Reefs: ancient and valuable
Coral reefs have existed on the planet for approximately 450 million years. Geological evidence, as represented in the fossil record, shows that ancient coral reefs were as complex an ecosystem as modern day reefs.
Present day reefs are considered one of the two most productive natural systems in the world, the other being the tropical rain forests. Both these systems are currently at risk as a result of excessive and negligent use. Coral reefs are increasing in economic value and must be protected. Understanding and care will ensure their survival.
What is a coral reef?
Coral reefs are the largest natural structures in the world. They are the result of a remarkable relationship between coral animals, known as polyps, and microscopic algae (zooxanthellae) living in their tissues. The polyp, resembling a small sea anemone, is able to feed itself using stinging cells found on its tentacles which paralyze passing plankton. The plankton is digested but supplies only a small part of the nutritional requirements of the polyp. The remainder comes from the zooxanthellae which convert sunlight, carbon dioxide and their own wastes into oxygen and carbohydrates. These carbohydrates are also used by the polyp to make calcium carbonate in a process known as calcification. This material forms the skeleton of the coral and eventually the framework of what we recognize today as a coral reef. 137 species of coral are found on reefs in Southern Sinai.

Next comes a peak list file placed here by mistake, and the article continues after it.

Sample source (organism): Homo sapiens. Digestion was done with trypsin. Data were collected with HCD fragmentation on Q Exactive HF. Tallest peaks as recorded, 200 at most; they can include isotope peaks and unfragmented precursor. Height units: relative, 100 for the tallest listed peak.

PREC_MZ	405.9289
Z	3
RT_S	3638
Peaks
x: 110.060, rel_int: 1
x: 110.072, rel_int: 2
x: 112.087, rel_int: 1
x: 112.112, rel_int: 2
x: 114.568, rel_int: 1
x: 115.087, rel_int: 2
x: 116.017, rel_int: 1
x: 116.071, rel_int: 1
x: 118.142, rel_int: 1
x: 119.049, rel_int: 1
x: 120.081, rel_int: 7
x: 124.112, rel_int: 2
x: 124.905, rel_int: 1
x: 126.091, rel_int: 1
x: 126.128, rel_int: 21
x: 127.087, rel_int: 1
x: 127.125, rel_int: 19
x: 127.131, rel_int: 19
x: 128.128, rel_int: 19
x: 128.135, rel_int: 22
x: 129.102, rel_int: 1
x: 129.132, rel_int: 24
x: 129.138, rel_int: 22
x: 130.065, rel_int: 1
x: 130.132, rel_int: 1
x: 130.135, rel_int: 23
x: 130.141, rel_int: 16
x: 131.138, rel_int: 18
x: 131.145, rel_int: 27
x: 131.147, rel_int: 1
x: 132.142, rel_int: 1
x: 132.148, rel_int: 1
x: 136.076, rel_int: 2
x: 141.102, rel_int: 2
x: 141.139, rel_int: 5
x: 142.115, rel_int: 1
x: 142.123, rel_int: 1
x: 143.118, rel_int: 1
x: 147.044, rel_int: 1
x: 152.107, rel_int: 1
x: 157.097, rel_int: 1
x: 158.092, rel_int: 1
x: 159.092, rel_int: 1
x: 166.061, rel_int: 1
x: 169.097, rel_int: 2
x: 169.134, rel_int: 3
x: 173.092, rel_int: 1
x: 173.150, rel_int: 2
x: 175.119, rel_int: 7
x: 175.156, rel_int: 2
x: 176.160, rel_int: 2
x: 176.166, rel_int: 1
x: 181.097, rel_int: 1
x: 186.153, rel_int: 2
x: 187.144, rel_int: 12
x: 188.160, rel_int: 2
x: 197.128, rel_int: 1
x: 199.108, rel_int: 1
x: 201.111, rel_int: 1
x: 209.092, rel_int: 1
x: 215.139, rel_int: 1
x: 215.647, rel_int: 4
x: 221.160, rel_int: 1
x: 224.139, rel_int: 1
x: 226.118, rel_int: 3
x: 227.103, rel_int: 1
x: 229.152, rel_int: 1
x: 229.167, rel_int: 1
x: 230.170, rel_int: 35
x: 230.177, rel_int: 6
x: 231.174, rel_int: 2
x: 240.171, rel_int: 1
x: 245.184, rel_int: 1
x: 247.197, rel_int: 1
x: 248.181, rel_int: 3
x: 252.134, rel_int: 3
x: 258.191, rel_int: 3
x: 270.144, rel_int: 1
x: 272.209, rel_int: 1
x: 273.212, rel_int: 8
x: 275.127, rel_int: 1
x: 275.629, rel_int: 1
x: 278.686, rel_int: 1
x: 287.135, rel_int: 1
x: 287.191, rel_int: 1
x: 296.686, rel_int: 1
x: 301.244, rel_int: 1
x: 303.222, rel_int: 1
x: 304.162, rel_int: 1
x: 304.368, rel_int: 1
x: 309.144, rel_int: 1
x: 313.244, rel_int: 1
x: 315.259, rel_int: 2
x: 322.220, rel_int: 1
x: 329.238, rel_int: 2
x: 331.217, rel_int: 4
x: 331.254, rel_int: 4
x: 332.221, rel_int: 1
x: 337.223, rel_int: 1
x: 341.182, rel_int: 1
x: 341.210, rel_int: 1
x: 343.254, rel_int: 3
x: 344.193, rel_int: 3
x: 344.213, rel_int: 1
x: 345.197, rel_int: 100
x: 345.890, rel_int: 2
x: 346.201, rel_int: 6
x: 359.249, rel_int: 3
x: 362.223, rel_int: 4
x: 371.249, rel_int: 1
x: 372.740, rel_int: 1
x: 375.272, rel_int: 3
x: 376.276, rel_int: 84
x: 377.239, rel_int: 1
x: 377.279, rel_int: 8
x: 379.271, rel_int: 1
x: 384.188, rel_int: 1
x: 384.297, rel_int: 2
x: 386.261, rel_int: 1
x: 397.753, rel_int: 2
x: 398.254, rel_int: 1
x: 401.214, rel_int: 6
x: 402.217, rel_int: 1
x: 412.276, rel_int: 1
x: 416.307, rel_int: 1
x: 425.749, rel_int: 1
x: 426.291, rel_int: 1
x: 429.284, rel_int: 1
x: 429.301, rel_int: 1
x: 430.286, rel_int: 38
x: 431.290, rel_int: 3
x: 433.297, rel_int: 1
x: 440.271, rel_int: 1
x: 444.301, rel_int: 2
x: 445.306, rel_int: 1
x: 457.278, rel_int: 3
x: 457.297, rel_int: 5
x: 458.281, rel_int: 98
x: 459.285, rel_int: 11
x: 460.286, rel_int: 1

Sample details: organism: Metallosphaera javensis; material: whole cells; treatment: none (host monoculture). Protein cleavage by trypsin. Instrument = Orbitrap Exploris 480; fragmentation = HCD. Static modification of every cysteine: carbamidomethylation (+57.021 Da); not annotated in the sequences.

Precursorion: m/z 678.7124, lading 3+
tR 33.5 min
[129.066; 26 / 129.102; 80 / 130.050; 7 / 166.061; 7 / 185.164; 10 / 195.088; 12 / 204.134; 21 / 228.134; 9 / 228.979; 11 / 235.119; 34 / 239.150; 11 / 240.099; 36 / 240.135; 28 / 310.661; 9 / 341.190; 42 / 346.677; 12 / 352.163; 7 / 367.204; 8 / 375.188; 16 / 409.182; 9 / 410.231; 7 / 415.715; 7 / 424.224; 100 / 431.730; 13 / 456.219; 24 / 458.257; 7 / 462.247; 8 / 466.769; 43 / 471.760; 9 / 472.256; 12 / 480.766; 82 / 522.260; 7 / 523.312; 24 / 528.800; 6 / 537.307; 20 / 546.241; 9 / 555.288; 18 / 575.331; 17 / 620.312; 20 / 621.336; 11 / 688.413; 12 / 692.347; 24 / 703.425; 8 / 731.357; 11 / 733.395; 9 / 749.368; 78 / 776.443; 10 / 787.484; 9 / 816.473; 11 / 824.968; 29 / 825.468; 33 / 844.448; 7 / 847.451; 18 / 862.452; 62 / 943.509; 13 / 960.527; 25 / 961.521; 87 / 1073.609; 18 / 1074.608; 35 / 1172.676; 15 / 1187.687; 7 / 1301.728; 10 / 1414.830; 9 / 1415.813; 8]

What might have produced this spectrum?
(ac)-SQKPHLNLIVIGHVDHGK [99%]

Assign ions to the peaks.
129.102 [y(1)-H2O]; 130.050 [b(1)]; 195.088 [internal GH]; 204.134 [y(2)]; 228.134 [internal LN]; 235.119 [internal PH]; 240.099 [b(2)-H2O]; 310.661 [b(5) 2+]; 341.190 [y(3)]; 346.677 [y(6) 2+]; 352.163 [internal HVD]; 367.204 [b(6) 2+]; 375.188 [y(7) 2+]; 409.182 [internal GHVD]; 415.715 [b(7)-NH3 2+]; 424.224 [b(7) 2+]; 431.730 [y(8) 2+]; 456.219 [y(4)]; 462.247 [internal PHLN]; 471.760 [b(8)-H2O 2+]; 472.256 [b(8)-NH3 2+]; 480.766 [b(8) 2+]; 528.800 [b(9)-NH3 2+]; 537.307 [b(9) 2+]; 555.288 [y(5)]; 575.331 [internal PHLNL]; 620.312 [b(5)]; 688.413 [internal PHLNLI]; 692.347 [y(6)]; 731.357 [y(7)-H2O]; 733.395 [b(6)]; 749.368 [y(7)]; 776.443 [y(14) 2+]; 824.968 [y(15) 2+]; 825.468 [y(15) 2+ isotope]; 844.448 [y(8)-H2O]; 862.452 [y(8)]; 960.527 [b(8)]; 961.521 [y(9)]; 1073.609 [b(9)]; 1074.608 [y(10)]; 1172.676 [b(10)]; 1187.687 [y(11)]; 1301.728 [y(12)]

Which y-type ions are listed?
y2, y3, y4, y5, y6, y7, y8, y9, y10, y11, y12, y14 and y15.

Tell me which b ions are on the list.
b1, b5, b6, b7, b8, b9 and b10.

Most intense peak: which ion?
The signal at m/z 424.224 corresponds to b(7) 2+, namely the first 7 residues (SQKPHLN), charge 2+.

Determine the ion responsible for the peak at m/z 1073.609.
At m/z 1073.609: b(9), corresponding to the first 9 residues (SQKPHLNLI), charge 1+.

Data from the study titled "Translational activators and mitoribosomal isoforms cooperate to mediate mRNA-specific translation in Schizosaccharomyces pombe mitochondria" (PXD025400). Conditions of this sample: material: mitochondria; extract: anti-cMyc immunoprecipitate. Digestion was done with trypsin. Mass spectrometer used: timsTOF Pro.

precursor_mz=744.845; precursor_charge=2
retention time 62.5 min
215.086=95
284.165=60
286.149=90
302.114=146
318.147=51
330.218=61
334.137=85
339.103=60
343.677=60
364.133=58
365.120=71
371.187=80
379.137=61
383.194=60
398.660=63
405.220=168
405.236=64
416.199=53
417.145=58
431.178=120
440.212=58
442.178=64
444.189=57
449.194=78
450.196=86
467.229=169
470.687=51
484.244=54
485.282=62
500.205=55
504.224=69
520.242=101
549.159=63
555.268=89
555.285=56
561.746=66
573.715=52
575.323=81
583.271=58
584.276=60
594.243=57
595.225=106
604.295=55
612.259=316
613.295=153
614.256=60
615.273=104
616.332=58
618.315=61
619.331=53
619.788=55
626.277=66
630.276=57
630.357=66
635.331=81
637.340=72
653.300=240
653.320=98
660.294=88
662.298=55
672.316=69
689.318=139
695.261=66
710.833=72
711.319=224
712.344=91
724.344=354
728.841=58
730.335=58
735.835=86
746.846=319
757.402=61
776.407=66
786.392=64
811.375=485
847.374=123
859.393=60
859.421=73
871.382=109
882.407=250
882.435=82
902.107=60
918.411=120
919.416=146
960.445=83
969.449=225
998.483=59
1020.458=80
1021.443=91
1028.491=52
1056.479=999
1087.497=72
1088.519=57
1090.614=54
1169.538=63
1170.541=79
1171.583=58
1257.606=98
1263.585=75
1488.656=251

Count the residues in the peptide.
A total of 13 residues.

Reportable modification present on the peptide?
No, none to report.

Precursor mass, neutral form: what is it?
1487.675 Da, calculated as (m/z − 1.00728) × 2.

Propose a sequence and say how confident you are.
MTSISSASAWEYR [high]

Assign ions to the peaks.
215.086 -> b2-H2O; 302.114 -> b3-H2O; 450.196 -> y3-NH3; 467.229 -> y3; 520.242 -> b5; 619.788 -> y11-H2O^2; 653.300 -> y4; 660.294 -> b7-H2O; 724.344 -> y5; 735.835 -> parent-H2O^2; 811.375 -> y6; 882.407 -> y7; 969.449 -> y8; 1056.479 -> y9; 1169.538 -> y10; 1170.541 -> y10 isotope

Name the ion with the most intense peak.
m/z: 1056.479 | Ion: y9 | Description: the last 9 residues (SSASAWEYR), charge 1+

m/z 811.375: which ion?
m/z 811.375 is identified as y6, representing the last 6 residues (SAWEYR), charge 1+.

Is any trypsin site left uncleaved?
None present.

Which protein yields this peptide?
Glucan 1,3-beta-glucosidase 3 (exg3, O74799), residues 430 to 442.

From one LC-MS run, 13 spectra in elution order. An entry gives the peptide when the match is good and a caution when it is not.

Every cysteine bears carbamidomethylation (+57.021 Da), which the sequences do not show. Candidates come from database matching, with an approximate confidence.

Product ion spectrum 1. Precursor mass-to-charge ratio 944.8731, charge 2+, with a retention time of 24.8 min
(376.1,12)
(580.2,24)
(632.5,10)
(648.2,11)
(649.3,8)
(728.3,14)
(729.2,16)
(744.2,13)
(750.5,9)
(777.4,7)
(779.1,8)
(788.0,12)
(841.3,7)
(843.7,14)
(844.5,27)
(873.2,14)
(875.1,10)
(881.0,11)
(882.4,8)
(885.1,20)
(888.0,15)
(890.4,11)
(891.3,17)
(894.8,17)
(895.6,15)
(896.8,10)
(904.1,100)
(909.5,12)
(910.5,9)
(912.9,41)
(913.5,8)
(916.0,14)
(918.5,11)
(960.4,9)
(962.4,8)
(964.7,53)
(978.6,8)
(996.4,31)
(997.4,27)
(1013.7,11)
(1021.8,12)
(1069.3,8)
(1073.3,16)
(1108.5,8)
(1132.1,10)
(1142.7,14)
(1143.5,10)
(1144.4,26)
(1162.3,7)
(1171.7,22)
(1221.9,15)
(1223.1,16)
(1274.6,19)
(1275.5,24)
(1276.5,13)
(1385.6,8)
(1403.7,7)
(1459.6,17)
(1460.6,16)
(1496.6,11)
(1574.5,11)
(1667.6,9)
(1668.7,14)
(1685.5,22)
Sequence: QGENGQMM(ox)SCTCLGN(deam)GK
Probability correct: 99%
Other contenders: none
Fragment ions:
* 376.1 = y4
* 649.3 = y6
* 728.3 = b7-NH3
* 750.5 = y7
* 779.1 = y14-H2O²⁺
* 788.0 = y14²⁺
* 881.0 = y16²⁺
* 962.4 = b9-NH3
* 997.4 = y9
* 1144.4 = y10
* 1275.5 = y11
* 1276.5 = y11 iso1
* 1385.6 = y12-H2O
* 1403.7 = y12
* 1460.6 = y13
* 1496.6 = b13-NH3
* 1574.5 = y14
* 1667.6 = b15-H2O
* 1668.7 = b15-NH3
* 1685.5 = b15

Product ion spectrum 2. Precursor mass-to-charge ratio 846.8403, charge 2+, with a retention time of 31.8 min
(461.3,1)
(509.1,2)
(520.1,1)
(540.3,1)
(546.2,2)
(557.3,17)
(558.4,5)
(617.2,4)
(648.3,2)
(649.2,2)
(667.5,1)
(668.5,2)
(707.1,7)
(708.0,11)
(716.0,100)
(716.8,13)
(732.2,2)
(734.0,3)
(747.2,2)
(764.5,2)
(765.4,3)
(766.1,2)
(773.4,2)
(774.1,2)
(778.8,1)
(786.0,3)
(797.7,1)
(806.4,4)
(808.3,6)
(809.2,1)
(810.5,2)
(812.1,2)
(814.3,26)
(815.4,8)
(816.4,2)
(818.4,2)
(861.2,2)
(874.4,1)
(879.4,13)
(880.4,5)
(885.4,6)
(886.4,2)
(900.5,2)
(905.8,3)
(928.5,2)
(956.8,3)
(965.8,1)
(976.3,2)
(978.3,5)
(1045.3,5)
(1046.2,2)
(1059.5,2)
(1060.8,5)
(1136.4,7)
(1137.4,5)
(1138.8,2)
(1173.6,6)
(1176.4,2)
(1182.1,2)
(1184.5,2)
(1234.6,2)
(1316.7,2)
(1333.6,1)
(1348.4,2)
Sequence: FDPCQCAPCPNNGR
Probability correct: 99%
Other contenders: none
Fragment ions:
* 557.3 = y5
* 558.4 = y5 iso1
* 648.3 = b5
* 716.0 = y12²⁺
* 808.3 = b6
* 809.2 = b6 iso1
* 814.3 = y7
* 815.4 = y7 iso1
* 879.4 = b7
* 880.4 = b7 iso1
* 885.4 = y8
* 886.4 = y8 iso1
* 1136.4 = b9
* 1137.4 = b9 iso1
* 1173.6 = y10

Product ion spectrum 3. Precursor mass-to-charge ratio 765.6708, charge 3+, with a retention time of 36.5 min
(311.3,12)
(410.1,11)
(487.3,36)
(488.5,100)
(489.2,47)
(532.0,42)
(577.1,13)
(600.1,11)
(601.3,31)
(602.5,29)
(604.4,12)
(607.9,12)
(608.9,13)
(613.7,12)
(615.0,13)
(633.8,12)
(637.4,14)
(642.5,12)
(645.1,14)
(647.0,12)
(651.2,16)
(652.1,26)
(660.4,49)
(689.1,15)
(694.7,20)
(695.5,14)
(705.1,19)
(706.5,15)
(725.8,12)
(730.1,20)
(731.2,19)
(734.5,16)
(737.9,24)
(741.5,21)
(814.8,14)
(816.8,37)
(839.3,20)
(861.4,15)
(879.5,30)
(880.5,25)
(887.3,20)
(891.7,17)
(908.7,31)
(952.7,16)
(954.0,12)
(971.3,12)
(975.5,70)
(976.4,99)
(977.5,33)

Coral reef ecosystems
Coral reefs provide food and shelter for thousands of organisms which co-exist in complex interconnected food chains. Different behavioral patterns permit many organisms to share the same area, yet all organisms share common objectives: to occupy space and protect that space, to feed and to reproduce. Organisms which are less successful in any of the above will, in time, disappear from the reef.
Coral reef ecosystems are in a constant state of change. Corals grow and provide the framework for extension of the reef. Simultaneously, the reefs are being broken down by animals living in or feeding on the structure (sponges, bivalves, urchins, fish). If corals are damaged then the complex equilibrium of the reef will be permanently altered. The result would be loss of productivity and biodiversity, both of which would have a serious economic consequences.
Last Updated: June 14th, 2011